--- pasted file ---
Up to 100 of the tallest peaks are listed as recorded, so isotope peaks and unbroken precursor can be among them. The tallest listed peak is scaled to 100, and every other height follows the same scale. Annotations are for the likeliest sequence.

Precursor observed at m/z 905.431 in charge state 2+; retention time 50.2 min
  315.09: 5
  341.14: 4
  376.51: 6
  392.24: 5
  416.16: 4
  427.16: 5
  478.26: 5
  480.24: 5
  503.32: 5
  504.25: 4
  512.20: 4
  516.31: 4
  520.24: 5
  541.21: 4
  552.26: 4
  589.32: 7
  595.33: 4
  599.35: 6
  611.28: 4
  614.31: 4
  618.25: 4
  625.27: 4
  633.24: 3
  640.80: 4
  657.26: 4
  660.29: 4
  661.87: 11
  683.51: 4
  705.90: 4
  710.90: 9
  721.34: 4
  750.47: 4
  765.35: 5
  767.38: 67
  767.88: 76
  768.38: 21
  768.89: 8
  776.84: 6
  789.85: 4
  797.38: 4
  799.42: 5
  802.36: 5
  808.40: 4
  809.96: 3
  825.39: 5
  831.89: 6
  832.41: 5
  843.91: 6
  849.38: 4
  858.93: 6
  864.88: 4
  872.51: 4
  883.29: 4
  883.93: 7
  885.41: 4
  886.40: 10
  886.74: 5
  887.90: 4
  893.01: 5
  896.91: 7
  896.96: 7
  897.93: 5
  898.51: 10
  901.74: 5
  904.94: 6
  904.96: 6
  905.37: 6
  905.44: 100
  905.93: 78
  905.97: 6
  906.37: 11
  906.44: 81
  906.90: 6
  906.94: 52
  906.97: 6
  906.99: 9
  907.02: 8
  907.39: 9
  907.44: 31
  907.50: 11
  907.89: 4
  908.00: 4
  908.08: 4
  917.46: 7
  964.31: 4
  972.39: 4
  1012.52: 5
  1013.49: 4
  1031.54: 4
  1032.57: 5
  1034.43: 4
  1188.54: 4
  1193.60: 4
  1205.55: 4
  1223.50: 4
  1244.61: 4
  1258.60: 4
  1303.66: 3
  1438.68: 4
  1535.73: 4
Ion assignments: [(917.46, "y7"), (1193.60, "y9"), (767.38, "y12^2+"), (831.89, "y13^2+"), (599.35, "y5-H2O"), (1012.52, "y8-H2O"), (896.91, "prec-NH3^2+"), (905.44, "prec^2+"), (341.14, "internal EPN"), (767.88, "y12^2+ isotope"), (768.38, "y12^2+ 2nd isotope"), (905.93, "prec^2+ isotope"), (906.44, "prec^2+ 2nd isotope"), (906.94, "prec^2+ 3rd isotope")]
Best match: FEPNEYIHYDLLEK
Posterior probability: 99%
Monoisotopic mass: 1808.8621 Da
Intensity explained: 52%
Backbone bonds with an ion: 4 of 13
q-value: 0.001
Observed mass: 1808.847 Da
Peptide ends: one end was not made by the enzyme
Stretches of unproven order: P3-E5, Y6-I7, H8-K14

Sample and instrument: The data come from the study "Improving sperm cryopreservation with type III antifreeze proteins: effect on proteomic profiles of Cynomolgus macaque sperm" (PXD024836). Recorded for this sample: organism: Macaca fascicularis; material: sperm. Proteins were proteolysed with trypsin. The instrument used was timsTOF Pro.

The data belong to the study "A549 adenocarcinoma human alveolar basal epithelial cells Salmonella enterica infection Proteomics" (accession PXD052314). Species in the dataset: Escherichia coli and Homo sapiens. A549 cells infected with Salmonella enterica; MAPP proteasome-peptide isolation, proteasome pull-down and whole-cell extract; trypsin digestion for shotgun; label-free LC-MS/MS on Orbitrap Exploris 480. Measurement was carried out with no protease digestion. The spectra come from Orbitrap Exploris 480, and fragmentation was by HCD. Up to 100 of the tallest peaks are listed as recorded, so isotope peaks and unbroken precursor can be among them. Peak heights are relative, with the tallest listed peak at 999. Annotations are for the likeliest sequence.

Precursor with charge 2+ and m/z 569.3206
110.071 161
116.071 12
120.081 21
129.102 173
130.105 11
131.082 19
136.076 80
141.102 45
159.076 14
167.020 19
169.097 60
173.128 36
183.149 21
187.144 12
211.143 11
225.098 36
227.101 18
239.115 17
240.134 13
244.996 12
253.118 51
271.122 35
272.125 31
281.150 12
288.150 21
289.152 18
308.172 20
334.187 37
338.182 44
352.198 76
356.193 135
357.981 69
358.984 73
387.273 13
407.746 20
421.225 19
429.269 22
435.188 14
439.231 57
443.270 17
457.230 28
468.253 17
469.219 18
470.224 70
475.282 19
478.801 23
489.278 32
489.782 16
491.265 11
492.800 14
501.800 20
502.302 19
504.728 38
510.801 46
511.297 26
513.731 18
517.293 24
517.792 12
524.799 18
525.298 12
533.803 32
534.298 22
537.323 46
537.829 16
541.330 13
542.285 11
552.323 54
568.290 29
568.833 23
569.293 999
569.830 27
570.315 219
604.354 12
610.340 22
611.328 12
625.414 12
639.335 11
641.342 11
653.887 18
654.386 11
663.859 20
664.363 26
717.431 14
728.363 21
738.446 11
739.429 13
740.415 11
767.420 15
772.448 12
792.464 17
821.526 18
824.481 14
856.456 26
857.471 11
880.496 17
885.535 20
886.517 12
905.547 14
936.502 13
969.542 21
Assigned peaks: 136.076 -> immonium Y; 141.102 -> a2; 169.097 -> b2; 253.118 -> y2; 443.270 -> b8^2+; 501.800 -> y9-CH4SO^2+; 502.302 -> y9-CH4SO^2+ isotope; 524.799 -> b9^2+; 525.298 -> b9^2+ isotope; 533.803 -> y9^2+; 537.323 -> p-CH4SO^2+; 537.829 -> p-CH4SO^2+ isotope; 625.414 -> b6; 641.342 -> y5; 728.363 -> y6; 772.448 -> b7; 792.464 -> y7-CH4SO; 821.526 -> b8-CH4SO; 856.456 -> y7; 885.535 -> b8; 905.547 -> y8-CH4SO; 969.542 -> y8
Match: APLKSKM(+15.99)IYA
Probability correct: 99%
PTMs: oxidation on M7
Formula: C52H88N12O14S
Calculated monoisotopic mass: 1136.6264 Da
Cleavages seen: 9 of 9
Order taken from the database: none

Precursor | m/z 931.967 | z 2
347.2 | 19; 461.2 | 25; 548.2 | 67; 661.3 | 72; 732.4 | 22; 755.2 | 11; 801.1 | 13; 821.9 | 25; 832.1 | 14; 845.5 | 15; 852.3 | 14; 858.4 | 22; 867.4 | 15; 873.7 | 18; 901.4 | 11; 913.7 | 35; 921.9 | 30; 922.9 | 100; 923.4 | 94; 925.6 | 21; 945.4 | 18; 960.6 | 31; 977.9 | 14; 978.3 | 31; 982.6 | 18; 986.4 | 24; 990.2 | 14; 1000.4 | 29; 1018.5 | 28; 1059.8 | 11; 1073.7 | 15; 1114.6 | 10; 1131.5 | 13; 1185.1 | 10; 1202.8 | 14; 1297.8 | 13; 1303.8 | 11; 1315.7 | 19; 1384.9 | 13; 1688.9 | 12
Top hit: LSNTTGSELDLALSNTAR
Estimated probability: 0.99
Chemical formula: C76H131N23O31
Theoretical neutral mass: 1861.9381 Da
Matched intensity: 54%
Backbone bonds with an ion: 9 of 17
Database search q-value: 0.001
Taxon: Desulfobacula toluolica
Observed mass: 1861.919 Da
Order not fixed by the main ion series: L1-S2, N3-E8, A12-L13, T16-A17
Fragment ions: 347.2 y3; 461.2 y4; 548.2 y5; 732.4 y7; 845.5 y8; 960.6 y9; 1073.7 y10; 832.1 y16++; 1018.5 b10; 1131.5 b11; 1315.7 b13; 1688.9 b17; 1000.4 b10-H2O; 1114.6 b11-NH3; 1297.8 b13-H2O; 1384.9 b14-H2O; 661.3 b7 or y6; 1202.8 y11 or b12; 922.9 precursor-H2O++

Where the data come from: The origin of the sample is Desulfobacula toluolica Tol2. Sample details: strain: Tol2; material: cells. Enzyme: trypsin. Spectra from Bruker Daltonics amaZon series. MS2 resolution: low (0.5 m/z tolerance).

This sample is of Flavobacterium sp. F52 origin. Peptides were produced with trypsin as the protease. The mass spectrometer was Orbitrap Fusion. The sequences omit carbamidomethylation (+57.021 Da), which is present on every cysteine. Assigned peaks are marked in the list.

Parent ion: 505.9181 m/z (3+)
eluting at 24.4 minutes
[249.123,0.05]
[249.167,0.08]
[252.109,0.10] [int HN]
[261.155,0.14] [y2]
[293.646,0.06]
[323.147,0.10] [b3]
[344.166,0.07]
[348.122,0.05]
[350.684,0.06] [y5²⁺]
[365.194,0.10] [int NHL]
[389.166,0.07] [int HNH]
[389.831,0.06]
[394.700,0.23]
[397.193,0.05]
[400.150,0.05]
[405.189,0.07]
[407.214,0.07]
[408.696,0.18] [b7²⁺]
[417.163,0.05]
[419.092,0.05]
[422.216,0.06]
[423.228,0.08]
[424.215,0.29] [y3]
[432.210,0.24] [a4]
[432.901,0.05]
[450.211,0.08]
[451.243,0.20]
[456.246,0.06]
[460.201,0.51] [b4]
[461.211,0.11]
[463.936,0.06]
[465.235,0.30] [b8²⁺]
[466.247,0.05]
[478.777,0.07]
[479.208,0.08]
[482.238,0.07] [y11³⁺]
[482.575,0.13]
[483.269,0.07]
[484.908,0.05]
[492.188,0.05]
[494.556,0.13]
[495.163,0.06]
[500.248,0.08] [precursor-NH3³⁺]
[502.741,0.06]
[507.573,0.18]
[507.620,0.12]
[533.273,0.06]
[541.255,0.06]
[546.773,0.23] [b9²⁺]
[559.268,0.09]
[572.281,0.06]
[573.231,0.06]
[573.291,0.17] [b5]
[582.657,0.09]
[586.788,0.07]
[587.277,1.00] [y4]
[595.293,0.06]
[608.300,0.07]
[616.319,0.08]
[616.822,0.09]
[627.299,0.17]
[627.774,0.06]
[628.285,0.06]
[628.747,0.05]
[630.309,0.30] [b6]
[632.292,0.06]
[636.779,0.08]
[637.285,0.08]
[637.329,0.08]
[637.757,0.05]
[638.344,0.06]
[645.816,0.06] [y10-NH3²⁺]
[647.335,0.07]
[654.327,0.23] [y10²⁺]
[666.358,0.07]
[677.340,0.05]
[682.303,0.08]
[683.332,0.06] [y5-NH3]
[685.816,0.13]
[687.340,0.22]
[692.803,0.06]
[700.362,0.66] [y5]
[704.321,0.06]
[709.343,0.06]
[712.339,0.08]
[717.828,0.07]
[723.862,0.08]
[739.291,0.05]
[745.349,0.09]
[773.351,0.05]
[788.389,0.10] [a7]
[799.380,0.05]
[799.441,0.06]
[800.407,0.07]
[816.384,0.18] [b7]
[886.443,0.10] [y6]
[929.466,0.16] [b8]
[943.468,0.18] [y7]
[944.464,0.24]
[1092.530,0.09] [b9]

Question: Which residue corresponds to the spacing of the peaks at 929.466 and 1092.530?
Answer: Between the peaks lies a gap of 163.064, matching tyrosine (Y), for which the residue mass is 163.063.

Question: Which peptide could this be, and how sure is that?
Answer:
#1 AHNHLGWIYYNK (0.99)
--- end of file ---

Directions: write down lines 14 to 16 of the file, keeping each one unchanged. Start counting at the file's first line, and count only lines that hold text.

  516.31: 4
  520.24: 5
  541.21: 4